Steve was an alien, everything foreign and revolutionary. In the beginning he’d turn off the world, slam shut his eyes, and grasp around in a game of Marco Polo. Progressively he spent more time not seeing. But he kept up with the amazement. Only he’d ask me for help. “Marta, what’s this painting look like? Remind me how beautiful it is.”

“Open your eyes you damn fool!” I was reaching the end of my wits.

“But dear, I am going blind. I will need you to tell me about the things I cannot see.” He’d stopped using contractions, so his speech came across more contrived than usual.

“Well until then, see for yourself!”

What really got me was when Steve started wearing his sunglasses inside like Jack Nicholson. He’d latch onto my arm as though he were an invalid or a fading nonagenarian. People stared, but with weak smiles of pity. “If only you knew,” I’d think. “My husband can see fine. It’s just an act, a melodramatic pantomime.” I was ready to nominate him for a Daytime Emmy, toe to toe I’d’ve placed him with those other insufferable pretenders.

Wash those for me, will you dear?” He was pointing ten feet away from where the dishes sat.

“Wash them yourself!” I barked back.

“You know I cannot.”

“Damn it, Steve! Quit with this cockamamie nonsense! You see just fine with your glasses!”

Not long after, Steve stopped seeing at all. That is, he kept the sunglasses on. He spoke in a wistful tone about trivial things like tomatoes, wooden pencils, and azaleas. If a man could will away his vision, Steve had done it. I could stand, naked as the day I was born, in the kitchen, and he’d stumble in without a word. Either he was the most committed actor of our generation or he’d severed his optic nerves with sheer will power. I waved my hand across his face and… nothing. Not so much as an involuntary breath.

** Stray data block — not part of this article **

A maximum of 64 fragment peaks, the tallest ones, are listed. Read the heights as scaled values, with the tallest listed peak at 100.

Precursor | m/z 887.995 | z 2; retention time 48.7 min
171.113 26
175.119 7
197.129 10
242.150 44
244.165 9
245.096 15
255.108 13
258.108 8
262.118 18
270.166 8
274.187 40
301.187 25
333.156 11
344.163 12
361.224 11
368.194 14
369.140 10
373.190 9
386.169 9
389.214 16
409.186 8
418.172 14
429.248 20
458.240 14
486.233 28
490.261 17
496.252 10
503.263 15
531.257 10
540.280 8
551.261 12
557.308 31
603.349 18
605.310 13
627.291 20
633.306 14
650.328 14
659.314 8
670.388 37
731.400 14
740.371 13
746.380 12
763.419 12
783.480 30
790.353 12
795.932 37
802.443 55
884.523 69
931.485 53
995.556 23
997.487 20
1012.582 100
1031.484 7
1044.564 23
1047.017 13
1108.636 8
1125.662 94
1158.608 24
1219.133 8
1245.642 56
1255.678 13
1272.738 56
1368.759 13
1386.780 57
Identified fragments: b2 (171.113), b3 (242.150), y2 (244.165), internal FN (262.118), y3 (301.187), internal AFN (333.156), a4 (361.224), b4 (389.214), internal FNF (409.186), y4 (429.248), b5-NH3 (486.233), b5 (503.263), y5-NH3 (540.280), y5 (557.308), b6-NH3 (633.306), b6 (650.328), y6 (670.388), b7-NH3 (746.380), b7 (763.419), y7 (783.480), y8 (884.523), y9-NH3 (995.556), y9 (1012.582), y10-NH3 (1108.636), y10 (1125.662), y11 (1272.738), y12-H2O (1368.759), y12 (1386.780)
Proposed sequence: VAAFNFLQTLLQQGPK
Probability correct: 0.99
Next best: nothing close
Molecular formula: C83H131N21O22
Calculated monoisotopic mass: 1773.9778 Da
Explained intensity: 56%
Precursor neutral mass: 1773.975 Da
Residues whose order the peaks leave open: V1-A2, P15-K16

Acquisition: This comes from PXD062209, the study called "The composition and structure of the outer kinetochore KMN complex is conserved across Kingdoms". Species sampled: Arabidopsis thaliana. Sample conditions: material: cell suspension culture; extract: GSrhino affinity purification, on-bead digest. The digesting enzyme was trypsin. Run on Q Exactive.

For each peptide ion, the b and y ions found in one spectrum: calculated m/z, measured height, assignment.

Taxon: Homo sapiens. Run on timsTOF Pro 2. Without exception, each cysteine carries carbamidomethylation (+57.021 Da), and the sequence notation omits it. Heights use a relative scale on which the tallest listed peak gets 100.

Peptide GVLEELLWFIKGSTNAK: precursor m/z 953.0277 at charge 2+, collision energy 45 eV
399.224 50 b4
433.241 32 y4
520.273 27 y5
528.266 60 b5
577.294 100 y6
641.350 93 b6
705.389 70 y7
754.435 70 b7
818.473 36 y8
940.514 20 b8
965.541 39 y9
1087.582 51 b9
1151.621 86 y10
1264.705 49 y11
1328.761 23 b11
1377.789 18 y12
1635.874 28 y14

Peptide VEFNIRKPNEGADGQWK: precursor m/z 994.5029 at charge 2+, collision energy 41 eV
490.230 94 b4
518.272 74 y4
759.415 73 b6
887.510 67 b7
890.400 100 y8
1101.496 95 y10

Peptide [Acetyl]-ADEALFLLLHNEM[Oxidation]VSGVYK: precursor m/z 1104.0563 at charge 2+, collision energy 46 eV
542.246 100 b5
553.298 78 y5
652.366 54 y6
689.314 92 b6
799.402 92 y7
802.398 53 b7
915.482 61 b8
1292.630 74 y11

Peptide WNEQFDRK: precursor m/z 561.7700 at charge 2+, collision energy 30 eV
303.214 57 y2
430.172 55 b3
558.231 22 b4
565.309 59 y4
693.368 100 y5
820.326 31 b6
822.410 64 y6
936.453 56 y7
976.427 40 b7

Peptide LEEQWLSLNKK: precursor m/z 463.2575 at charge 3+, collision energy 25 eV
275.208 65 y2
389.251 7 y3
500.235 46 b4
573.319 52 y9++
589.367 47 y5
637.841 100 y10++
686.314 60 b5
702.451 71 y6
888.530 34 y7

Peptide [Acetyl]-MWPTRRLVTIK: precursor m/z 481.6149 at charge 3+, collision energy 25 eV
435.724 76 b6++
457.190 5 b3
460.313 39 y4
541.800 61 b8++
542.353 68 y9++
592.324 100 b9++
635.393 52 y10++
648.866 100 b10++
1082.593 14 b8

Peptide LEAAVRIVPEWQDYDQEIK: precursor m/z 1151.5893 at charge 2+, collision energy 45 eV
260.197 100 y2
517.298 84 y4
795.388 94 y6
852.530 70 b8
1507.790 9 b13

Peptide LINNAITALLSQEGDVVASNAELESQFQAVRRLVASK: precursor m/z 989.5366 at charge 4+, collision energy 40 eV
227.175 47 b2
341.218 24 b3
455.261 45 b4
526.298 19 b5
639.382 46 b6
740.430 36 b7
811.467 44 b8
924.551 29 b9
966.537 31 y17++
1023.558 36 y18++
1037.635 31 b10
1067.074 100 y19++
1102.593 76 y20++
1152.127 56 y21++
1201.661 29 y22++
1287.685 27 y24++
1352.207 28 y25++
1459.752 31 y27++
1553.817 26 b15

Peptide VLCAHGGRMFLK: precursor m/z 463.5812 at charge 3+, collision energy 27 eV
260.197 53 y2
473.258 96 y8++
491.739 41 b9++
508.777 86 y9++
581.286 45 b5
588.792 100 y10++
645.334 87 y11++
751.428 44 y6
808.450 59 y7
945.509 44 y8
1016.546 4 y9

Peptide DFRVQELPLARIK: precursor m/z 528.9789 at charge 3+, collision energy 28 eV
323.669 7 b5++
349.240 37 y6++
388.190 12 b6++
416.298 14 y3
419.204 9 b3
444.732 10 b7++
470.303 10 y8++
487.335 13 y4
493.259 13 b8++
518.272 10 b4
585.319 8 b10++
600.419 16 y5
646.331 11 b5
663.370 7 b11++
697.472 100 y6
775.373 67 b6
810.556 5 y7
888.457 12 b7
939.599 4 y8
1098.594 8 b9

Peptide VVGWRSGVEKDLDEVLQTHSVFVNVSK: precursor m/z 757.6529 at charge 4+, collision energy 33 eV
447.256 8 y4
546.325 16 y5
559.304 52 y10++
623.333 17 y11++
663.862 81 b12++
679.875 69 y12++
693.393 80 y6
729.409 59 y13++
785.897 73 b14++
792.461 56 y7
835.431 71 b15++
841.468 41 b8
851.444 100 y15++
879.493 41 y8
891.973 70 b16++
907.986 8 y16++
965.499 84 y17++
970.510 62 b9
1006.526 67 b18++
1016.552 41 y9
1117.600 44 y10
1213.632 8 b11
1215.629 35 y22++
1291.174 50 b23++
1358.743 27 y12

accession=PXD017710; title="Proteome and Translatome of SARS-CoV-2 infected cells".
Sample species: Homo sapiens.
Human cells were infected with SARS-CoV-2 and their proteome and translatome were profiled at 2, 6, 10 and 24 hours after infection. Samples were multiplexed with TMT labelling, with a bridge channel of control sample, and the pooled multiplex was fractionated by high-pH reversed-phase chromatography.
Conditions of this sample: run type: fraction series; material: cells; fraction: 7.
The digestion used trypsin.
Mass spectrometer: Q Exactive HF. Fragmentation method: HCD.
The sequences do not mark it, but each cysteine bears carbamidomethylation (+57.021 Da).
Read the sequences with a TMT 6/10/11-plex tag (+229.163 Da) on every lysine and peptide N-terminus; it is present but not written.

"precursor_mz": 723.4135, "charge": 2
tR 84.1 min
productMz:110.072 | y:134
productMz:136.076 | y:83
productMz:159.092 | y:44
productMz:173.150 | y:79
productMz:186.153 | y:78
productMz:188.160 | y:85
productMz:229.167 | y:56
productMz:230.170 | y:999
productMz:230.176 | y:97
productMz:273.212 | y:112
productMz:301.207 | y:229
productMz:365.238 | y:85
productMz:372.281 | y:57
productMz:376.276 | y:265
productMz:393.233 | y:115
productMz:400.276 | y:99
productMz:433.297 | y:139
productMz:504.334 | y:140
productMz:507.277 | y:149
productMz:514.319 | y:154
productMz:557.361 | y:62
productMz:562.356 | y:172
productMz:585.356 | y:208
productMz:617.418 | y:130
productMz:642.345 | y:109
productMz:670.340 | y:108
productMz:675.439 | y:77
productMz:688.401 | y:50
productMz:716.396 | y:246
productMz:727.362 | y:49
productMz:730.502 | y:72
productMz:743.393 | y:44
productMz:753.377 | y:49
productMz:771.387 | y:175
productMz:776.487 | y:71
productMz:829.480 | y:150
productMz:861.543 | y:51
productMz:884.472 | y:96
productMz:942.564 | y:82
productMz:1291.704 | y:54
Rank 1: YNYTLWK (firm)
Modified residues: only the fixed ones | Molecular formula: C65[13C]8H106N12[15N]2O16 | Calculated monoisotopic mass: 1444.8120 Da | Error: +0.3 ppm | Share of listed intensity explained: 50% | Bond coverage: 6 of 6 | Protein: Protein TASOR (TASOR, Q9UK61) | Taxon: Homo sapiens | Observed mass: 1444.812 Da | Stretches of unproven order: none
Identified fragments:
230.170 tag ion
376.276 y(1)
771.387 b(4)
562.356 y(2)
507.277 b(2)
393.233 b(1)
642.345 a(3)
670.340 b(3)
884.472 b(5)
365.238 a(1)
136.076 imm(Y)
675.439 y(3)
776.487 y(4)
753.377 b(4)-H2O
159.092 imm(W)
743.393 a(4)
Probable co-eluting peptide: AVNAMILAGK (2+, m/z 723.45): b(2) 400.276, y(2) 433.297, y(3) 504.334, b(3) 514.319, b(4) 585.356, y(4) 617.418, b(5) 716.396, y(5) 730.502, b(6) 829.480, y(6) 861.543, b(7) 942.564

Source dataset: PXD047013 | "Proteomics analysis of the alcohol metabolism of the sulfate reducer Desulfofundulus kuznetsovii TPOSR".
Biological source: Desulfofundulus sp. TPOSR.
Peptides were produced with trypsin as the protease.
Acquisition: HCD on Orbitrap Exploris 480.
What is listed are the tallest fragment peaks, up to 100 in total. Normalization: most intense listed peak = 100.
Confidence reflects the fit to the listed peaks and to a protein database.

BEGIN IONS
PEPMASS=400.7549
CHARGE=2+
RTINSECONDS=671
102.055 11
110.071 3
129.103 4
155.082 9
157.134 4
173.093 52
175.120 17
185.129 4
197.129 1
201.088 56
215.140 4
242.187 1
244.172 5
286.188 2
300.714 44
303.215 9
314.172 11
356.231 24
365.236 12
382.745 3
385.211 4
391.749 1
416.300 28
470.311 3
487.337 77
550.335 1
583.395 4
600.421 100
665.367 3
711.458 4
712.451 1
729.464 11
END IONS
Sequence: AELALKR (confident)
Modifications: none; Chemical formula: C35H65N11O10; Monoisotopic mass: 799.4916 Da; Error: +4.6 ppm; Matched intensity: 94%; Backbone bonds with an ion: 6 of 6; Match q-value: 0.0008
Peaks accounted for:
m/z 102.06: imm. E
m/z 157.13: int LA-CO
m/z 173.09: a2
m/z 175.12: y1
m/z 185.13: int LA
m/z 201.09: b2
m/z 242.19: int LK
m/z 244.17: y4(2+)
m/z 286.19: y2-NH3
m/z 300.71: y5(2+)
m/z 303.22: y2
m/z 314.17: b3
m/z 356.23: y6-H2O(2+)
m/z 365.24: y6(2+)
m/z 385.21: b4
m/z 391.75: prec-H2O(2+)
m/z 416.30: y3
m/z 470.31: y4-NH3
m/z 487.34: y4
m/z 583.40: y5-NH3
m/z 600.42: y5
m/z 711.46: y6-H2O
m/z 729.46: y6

“I am just so lucky I got you, Marta. What would I do without you?”

I was starting to dream I’d get the chance to find out. Sometimes I’d see him sitting on the couch, listening to the news on the TV damn near silent. Guess his hearing got better when he turned off his eyes. It ate at me more each day. Just when I thought I’d adjusted, accepted my husband was a blind man, he’d say something that embroiled me.

“God Marta, you do not know what you have. Being able to see is such a gift. If only I had not squandered that blessing.”

I poured our coffees, and then I saw the bleach. I was ready to doctor his mug, give him a thorough cleaning, but I opted for cream. His sense of smell had improved. Besides, I didn’t want a swig of Clorox by accident.

When people asked me what happened to Steve I wanted to tell them he died. Would have been easier to explain. A year went by, and things were stationary. I was forced to adjust. Only good thing was Steve couldn’t read about diseases he didn’t have, so he didn’t come down with anything else. Finally I just accepted it all, threw in my towel.

Steve was blind. That’s what I told myself. Didn’t doubt it any longer. The world smells that defeat, that stench of giving up. Yet I suppose there’s something to be said for irony. Maybe Steve heard it, or smelled it, or sensed it. No matter how much you lie to yourself, you always know you’re lying. With all my 20/20 I didn’t catch it until it was the last thing I saw. And Steve? I heard him take a step back onto the curb. Want to know what I think? He saw the bus.